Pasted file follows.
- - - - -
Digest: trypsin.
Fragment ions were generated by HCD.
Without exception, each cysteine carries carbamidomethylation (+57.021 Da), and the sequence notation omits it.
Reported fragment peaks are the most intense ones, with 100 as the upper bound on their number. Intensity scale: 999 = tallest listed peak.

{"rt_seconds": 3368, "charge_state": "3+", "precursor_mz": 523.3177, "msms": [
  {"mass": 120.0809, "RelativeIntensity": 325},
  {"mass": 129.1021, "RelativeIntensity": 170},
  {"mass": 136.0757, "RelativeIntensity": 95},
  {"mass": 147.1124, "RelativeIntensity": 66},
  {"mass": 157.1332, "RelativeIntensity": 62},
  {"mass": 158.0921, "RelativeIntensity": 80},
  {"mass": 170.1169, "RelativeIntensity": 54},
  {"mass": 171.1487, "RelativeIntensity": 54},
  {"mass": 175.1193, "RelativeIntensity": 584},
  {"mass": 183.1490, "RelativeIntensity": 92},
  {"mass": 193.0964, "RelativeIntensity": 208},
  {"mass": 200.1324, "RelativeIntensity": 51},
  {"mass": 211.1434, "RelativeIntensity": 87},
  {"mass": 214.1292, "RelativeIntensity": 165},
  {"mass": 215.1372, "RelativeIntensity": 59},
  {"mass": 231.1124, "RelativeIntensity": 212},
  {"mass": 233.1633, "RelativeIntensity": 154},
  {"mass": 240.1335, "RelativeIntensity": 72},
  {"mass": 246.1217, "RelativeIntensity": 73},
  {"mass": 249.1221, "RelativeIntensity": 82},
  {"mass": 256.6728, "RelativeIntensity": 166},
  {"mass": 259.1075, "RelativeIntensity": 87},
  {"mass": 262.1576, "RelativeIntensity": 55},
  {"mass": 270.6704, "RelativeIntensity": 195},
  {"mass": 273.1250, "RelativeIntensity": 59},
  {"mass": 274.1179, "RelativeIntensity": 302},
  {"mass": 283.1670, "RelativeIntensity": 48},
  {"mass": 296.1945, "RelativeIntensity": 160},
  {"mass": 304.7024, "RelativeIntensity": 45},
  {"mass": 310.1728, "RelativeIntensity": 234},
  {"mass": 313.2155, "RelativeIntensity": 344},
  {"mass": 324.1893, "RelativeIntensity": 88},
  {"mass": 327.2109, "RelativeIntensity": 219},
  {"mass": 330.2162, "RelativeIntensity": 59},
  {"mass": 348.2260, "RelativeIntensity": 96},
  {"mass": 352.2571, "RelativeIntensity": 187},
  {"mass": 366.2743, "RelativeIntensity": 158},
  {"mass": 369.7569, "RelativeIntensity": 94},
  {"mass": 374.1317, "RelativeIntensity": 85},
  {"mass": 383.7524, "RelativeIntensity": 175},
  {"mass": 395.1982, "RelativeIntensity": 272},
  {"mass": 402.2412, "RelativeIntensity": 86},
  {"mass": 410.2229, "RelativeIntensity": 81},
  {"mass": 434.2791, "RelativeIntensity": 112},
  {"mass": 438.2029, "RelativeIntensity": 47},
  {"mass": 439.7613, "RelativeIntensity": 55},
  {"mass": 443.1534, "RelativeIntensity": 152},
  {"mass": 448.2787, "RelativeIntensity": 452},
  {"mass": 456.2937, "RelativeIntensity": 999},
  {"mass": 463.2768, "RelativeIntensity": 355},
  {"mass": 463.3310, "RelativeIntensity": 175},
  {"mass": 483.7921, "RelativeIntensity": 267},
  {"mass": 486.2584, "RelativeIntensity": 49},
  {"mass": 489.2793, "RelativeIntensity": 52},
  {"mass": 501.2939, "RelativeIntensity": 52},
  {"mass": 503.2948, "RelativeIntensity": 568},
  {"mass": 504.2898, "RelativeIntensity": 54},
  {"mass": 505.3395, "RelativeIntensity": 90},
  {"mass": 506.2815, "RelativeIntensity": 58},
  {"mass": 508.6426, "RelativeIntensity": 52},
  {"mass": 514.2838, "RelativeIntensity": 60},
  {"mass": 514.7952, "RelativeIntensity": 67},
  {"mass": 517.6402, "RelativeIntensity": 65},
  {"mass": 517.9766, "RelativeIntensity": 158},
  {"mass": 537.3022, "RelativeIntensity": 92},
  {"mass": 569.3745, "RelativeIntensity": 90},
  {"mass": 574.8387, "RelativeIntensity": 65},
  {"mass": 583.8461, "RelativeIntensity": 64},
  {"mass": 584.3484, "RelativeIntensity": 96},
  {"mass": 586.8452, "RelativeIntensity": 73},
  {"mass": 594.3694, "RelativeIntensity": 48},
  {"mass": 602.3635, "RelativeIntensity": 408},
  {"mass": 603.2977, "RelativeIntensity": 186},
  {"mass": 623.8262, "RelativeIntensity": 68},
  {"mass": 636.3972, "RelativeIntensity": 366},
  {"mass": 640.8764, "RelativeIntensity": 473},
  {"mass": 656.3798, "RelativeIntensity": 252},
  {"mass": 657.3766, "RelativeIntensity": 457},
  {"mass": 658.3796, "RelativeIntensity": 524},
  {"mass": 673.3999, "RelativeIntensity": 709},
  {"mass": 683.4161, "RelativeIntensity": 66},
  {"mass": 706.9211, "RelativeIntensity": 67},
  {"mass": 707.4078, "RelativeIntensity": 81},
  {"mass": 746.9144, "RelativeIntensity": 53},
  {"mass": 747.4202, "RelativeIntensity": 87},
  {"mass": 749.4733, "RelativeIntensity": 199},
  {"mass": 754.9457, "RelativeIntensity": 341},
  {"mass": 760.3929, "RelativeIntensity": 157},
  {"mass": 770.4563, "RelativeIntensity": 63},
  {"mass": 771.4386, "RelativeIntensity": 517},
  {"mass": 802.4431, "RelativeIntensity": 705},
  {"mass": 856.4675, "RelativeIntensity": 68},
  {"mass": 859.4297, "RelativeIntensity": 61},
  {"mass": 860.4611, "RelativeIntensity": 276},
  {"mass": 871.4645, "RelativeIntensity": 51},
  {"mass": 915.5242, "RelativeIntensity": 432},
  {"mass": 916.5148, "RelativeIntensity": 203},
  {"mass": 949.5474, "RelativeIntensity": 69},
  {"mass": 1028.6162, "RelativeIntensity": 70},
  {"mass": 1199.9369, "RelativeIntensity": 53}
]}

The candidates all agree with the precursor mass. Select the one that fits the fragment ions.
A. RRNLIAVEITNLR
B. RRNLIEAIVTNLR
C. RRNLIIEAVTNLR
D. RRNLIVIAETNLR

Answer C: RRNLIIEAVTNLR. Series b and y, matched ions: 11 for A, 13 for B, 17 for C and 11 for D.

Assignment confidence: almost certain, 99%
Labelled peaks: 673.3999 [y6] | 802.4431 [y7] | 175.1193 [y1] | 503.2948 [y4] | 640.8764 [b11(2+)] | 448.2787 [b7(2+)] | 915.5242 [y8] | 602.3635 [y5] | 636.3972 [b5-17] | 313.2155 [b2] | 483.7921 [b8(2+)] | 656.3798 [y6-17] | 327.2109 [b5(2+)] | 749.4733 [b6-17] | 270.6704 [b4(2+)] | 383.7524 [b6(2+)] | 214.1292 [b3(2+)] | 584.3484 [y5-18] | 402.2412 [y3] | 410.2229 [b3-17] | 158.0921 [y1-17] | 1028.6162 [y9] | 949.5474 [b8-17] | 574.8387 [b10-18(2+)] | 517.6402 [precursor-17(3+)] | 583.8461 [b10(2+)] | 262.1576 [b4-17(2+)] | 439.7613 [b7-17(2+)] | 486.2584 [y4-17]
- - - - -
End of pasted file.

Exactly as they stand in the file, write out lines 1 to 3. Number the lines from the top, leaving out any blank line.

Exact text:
Digest: trypsin.
Fragment ions were generated by HCD.
Without exception, each cysteine carries carbamidomethylation (+57.021 Da), and the sequence notation omits it.